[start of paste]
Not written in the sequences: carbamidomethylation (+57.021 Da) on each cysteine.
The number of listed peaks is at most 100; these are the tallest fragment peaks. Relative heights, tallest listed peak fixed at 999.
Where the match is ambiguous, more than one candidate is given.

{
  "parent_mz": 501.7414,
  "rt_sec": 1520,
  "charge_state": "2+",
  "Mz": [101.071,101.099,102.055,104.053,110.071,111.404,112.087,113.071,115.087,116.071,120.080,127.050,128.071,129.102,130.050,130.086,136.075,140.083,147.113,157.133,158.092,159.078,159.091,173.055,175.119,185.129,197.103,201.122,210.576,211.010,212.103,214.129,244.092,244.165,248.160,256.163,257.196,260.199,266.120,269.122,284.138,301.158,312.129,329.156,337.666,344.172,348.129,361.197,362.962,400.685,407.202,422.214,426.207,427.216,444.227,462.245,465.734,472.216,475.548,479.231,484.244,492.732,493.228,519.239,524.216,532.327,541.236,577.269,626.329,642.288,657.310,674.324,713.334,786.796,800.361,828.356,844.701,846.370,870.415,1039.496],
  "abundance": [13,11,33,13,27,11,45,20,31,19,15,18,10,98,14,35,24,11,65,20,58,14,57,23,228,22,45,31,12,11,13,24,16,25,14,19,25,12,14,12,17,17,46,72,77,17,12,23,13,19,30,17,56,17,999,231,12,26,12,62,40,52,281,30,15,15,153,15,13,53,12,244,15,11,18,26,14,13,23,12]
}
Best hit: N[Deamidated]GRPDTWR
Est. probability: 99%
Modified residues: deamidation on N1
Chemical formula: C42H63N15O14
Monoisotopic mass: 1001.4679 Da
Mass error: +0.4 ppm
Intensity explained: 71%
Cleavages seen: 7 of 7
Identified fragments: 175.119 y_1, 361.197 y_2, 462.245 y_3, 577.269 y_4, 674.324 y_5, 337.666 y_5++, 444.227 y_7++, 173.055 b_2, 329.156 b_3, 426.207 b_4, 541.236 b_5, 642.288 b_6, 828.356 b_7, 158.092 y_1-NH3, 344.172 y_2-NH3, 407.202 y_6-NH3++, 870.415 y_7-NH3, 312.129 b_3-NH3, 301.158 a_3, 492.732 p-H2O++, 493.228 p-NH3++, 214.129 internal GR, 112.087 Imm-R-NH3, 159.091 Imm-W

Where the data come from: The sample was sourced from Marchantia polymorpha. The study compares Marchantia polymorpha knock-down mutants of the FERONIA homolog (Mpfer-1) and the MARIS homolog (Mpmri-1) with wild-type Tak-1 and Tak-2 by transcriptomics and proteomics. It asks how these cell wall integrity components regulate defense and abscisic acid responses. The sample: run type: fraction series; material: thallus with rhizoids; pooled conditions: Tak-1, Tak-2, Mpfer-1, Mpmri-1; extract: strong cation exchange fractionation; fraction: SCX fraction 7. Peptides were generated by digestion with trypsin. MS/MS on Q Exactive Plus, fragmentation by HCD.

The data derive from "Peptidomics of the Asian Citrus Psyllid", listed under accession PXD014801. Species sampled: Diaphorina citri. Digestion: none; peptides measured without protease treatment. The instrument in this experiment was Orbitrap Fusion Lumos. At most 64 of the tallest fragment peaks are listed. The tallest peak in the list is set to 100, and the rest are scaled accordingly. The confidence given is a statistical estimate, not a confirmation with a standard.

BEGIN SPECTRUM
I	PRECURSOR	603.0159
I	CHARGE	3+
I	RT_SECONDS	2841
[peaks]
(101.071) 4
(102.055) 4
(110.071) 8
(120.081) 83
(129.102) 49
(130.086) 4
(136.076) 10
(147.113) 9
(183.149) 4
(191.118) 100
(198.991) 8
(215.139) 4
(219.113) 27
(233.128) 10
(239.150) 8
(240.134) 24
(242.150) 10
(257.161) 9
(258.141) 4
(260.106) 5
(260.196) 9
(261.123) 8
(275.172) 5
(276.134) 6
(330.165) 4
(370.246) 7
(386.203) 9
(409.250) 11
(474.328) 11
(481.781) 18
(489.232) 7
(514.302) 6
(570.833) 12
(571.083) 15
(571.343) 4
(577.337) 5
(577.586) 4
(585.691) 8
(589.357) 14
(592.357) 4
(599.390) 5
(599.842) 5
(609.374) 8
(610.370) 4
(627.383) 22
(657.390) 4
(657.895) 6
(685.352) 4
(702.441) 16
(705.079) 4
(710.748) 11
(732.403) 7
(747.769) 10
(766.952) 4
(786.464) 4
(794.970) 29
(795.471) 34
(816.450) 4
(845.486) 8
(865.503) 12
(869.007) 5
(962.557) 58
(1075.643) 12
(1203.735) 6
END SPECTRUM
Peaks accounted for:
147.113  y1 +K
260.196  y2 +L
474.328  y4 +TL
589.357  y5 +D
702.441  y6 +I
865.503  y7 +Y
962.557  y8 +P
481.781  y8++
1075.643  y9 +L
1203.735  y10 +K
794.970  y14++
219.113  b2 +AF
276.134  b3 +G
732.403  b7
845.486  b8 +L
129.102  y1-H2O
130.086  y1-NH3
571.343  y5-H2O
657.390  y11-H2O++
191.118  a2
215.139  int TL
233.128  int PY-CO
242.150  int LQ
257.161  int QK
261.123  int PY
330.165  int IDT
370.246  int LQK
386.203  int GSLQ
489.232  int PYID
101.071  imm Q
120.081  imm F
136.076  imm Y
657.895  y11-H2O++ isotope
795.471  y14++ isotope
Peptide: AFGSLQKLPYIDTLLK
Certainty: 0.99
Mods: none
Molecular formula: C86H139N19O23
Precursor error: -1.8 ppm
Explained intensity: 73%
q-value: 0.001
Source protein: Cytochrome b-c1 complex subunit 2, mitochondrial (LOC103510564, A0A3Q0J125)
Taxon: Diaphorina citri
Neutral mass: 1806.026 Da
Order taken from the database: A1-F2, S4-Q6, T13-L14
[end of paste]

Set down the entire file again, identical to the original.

Not written in the sequences: carbamidomethylation (+57.021 Da) on each cysteine.
The number of listed peaks is at most 100; these are the tallest fragment peaks. Relative heights, tallest listed peak fixed at 999.
Where the match is ambiguous, more than one candidate is given.

{
  "parent_mz": 501.7414,
  "rt_sec": 1520,
  "charge_state": "2+",
  "Mz": [101.071,101.099,102.055,104.053,110.071,111.404,112.087,113.071,115.087,116.071,120.080,127.050,128.071,129.102,130.050,130.086,136.075,140.083,147.113,157.133,158.092,159.078,159.091,173.055,175.119,185.129,197.103,201.122,210.576,211.010,212.103,214.129,244.092,244.165,248.160,256.163,257.196,260.199,266.120,269.122,284.138,301.158,312.129,329.156,337.666,344.172,348.129,361.197,362.962,400.685,407.202,422.214,426.207,427.216,444.227,462.245,465.734,472.216,475.548,479.231,484.244,492.732,493.228,519.239,524.216,532.327,541.236,577.269,626.329,642.288,657.310,674.324,713.334,786.796,800.361,828.356,844.701,846.370,870.415,1039.496],
  "abundance": [13,11,33,13,27,11,45,20,31,19,15,18,10,98,14,35,24,11,65,20,58,14,57,23,228,22,45,31,12,11,13,24,16,25,14,19,25,12,14,12,17,17,46,72,77,17,12,23,13,19,30,17,56,17,999,231,12,26,12,62,40,52,281,30,15,15,153,15,13,53,12,244,15,11,18,26,14,13,23,12]
}
Best hit: N[Deamidated]GRPDTWR
Est. probability: 99%
Modified residues: deamidation on N1
Chemical formula: C42H63N15O14
Monoisotopic mass: 1001.4679 Da
Mass error: +0.4 ppm
Intensity explained: 71%
Cleavages seen: 7 of 7
Identified fragments: 175.119 y_1, 361.197 y_2, 462.245 y_3, 577.269 y_4, 674.324 y_5, 337.666 y_5++, 444.227 y_7++, 173.055 b_2, 329.156 b_3, 426.207 b_4, 541.236 b_5, 642.288 b_6, 828.356 b_7, 158.092 y_1-NH3, 344.172 y_2-NH3, 407.202 y_6-NH3++, 870.415 y_7-NH3, 312.129 b_3-NH3, 301.158 a_3, 492.732 p-H2O++, 493.228 p-NH3++, 214.129 internal GR, 112.087 Imm-R-NH3, 159.091 Imm-W

Where the data come from: The sample was sourced from Marchantia polymorpha. The study compares Marchantia polymorpha knock-down mutants of the FERONIA homolog (Mpfer-1) and the MARIS homolog (Mpmri-1) with wild-type Tak-1 and Tak-2 by transcriptomics and proteomics. It asks how these cell wall integrity components regulate defense and abscisic acid responses. The sample: run type: fraction series; material: thallus with rhizoids; pooled conditions: Tak-1, Tak-2, Mpfer-1, Mpmri-1; extract: strong cation exchange fractionation; fraction: SCX fraction 7. Peptides were generated by digestion with trypsin. MS/MS on Q Exactive Plus, fragmentation by HCD.

The data derive from "Peptidomics of the Asian Citrus Psyllid", listed under accession PXD014801. Species sampled: Diaphorina citri. Digestion: none; peptides measured without protease treatment. The instrument in this experiment was Orbitrap Fusion Lumos. At most 64 of the tallest fragment peaks are listed. The tallest peak in the list is set to 100, and the rest are scaled accordingly. The confidence given is a statistical estimate, not a confirmation with a standard.

BEGIN SPECTRUM
I	PRECURSOR	603.0159
I	CHARGE	3+
I	RT_SECONDS	2841
[peaks]
(101.071) 4
(102.055) 4
(110.071) 8
(120.081) 83
(129.102) 49
(130.086) 4
(136.076) 10
(147.113) 9
(183.149) 4
(191.118) 100
(198.991) 8
(215.139) 4
(219.113) 27
(233.128) 10
(239.150) 8
(240.134) 24
(242.150) 10
(257.161) 9
(258.141) 4
(260.106) 5
(260.196) 9
(261.123) 8
(275.172) 5
(276.134) 6
(330.165) 4
(370.246) 7
(386.203) 9
(409.250) 11
(474.328) 11
(481.781) 18
(489.232) 7
(514.302) 6
(570.833) 12
(571.083) 15
(571.343) 4
(577.337) 5
(577.586) 4
(585.691) 8
(589.357) 14
(592.357) 4
(599.390) 5
(599.842) 5
(609.374) 8
(610.370) 4
(627.383) 22
(657.390) 4
(657.895) 6
(685.352) 4
(702.441) 16
(705.079) 4
(710.748) 11
(732.403) 7
(747.769) 10
(766.952) 4
(786.464) 4
(794.970) 29
(795.471) 34
(816.450) 4
(845.486) 8
(865.503) 12
(869.007) 5
(962.557) 58
(1075.643) 12
(1203.735) 6
END SPECTRUM
Peaks accounted for:
147.113  y1 +K
260.196  y2 +L
474.328  y4 +TL
589.357  y5 +D
702.441  y6 +I
865.503  y7 +Y
962.557  y8 +P
481.781  y8++
1075.643  y9 +L
1203.735  y10 +K
794.970  y14++
219.113  b2 +AF
276.134  b3 +G
732.403  b7
845.486  b8 +L
129.102  y1-H2O
130.086  y1-NH3
571.343  y5-H2O
657.390  y11-H2O++
191.118  a2
215.139  int TL
233.128  int PY-CO
242.150  int LQ
257.161  int QK
261.123  int PY
330.165  int IDT
370.246  int LQK
386.203  int GSLQ
489.232  int PYID
101.071  imm Q
120.081  imm F
136.076  imm Y
657.895  y11-H2O++ isotope
795.471  y14++ isotope
Peptide: AFGSLQKLPYIDTLLK
Certainty: 0.99
Mods: none
Molecular formula: C86H139N19O23
Precursor error: -1.8 ppm
Explained intensity: 73%
q-value: 0.001
Source protein: Cytochrome b-c1 complex subunit 2, mitochondrial (LOC103510564, A0A3Q0J125)
Taxon: Diaphorina citri
Neutral mass: 1806.026 Da
Order taken from the database: A1-F2, S4-Q6, T13-L14